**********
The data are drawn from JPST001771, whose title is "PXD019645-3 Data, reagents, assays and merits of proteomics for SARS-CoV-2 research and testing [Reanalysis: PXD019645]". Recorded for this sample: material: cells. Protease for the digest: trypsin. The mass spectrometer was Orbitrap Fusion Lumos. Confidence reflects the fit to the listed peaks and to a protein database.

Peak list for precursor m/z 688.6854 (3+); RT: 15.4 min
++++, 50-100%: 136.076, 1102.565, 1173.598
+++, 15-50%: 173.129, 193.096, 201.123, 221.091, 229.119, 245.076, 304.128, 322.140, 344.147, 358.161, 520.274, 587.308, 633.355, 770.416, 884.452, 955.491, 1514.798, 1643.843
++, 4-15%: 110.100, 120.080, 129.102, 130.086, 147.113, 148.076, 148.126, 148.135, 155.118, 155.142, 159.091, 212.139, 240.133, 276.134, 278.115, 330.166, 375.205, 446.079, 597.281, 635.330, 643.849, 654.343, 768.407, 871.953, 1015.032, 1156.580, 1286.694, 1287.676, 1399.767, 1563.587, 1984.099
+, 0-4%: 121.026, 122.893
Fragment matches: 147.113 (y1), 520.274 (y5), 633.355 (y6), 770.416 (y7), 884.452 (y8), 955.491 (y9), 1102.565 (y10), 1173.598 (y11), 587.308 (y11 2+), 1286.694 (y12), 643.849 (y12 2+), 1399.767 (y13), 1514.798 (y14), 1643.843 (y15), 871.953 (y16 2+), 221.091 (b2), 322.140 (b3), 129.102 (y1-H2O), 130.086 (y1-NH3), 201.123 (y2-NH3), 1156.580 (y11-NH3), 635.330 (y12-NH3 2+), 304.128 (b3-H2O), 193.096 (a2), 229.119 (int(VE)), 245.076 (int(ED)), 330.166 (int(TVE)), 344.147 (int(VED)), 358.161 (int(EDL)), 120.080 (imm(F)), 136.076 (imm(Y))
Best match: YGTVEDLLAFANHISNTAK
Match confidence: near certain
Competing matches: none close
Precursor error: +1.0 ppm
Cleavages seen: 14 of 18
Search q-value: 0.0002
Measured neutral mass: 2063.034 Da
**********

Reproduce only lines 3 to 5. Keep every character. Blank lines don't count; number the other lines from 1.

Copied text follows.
++++, 50-100%: 136.076, 1102.565, 1173.598
+++, 15-50%: 173.129, 193.096, 201.123, 221.091, 229.119, 245.076, 304.128, 322.140, 344.147, 358.161, 520.274, 587.308, 633.355, 770.416, 884.452, 955.491, 1514.798, 1643.843
++, 4-15%: 110.100, 120.080, 129.102, 130.086, 147.113, 148.076, 148.126, 148.135, 155.118, 155.142, 159.091, 212.139, 240.133, 276.134, 278.115, 330.166, 375.205, 446.079, 597.281, 635.330, 643.849, 654.343, 768.407, 871.953, 1015.032, 1156.580, 1286.694, 1287.676, 1399.767, 1563.587, 1984.099